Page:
At 3 Quarks Daily, Asad Raza responds to philosophy professor Dennis Dutton’s The Art Instinct, a book that attempts to explain the existence of art in terms of evolutionary psychology. This thesis is probably important to argue if you have some stake in evolutionary psychology, less so if you are interested in art. Without having read the book, I can’t see how it can be useful for anything other than attempting to derive a depoliticized and faux-universal aesthetic. Art serves political functions; the sexual selection it may help facilitate is political as well—the signaling occurs within a given class structure and serve to reproduce it or react against it. Attention to the evolutionary aspect of artmaking (which ultimately strip the history out of art history; i.e. the stuff about art that is actually interesting beyond the sensual pleasure it gives) seems likely to divert attention away from the political aspects of aesthetics, which ideology about the supremacy and autonomy of individual taste already makes it difficult to perceive.
Raza points out some of the inherent problems of attempting to deduce the evolutionary significance of some supposedly universal tastes in art, focusing particularly on Dutton’s assertion that landscape painting derives from early humankind’s predilection for savannahs:
Your first chapter cites a survey finding that human beings are attracted to a certain type of landscape, which you point out resembles the most habitable savanna landscapes of the Pleistocene: “a landscape with trees and open areas, water, human figures, and animals.” You hypothesize that people are attracted to such landscapes innately, and that is why calendars tend to feature them. When we are pleased by such a landscape, you conclude magisterially, “we confront remnants of our species’ ancient past.”
Raza points out that this is an extremely short-sighted account of the variety of landscape painting the world has produced.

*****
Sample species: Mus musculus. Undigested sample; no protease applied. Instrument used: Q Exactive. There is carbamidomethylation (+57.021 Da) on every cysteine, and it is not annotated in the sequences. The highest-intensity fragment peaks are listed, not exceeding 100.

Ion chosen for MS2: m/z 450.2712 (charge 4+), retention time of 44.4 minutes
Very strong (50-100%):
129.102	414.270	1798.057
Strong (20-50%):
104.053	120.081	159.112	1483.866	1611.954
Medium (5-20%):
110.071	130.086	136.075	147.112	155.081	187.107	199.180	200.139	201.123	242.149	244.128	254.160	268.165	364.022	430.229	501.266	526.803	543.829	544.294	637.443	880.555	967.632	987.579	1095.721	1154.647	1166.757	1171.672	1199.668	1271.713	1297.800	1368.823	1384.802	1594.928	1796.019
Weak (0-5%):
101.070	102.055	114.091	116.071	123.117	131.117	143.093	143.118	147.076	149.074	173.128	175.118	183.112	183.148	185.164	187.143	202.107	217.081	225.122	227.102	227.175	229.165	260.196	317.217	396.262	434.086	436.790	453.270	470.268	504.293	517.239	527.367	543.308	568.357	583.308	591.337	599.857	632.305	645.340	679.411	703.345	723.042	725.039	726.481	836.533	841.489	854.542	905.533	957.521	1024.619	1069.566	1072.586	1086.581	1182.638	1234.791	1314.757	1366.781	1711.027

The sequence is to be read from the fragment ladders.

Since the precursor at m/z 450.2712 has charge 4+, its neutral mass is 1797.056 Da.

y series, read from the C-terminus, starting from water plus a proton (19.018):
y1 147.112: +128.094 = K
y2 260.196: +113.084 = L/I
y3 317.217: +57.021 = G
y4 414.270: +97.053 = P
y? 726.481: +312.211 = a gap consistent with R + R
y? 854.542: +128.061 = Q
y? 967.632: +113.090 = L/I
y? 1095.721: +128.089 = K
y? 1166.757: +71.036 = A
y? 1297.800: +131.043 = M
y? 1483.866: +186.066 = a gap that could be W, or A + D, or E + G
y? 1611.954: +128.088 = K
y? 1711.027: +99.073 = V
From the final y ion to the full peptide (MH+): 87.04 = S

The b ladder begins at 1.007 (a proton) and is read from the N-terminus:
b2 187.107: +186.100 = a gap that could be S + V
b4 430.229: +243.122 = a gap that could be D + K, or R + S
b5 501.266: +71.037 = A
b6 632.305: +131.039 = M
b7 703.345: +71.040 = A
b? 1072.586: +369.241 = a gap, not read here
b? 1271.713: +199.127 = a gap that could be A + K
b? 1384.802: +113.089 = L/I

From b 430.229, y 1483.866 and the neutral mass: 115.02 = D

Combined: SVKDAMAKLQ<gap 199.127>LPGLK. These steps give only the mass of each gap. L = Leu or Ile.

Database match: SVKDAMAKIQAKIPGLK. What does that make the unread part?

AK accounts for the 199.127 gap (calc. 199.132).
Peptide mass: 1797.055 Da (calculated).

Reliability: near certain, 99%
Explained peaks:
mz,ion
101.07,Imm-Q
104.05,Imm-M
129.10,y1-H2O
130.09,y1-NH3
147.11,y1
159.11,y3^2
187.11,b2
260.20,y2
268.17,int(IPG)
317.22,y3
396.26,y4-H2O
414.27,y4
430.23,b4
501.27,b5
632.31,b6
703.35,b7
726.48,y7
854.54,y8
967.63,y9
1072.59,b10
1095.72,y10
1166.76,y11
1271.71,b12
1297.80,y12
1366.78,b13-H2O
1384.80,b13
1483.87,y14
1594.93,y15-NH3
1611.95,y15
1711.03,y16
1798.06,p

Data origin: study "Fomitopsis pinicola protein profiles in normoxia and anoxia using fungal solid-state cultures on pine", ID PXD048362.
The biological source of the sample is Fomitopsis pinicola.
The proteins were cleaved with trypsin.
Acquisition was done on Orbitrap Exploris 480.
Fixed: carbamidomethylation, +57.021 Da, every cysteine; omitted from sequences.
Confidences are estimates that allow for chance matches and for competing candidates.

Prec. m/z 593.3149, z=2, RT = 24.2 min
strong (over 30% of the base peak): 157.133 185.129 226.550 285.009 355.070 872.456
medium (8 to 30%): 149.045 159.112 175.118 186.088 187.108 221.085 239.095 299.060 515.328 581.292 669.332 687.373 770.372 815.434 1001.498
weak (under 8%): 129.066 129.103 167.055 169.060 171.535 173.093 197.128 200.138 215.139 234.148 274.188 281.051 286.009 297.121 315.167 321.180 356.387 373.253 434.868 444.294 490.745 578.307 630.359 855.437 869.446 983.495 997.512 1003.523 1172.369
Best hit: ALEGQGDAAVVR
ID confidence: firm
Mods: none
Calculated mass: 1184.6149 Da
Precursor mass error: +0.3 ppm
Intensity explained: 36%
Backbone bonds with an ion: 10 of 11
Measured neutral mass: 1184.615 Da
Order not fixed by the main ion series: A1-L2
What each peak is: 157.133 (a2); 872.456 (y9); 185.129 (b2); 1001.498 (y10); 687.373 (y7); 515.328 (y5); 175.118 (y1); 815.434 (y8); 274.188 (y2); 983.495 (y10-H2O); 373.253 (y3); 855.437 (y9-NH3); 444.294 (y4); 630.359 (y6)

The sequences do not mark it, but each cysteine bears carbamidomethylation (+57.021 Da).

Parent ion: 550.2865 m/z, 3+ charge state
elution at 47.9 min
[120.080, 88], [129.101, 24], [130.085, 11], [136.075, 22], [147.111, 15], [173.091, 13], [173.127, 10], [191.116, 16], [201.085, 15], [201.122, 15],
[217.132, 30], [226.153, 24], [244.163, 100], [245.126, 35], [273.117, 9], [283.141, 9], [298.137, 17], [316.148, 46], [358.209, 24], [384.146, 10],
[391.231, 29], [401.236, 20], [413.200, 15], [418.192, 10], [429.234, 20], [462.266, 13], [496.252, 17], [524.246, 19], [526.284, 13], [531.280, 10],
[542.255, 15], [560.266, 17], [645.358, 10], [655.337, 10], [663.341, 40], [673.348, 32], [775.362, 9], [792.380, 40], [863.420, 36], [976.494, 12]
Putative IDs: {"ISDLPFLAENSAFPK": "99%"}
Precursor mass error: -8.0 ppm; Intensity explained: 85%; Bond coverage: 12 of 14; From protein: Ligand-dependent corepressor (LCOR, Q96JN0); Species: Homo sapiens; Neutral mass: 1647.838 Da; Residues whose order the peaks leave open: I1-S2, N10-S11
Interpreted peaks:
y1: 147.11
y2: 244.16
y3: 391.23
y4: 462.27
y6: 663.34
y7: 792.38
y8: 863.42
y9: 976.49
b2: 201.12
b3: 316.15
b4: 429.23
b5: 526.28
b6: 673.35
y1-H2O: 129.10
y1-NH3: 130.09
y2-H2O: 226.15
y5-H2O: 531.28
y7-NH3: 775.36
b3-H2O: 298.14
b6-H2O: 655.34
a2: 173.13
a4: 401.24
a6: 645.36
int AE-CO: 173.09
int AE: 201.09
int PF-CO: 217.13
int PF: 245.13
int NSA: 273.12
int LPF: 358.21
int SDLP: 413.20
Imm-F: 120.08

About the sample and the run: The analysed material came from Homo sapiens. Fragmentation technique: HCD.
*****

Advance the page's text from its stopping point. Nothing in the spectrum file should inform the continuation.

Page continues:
Obviously, some landscape painting is meant to be beautiful and thus pleasurable, especially in European painting between the sixteenth and nineteenth centuries. But just because this particular genre of painting (lasting only ten generations or so) has some analogues in Eastern painting does not establish, to my satisfaction at least, that humans innately take pleasure in such pictures. To the contrary, most forms of painting, including that which decorates the caves in Lascaux, do not depict perspectival landscapes. Also, much landscape painting does not produce pleasure but fear and awe (think of Friedrich, or Turner). Isn’t it just as likely that landscapes with a certain prospective view, from high ground, with sublime natural features such as high mountains at a safe distance, but with an enticingly serpentine river or path winding from foreground to background, producing a sense of exploration and travel, became popular when they did for historical reasons? And, having become popular, were later spread around the world, after technologies for the mass reproduction of images were invented, in the lowbrow form of calendars? Finally, even if you had a strong scientific case as to why humans take pleasure in looking at certain kinds of landscapes, that doesn’t explain why paintings of such landscapes have at some times in some places been considered art, which does not mean simply pleasurable things—what you are arguing for (a love of calendar landscapes) might be better called “The Kitsch Instinct.”
Regardless of the alleged science behind the pursuit of universal taste, one ends up with an effort to reject the plurality and particularity of actual aesthetics in action, and what purposes they serve and effects they have in a given sociohistorical moment, in favor of generalizations that efface history. Such critics have to generalize and universalize their own sentimentality under a series of scientific veils and recondite justifications. But that generalization inevitably results in kitsch, which is dehistorisized aesthetics. Kitsch is perhaps the only “universal” taste out there—it is what one is inevitably left with when one is prone to generalizing about what pleases everybody.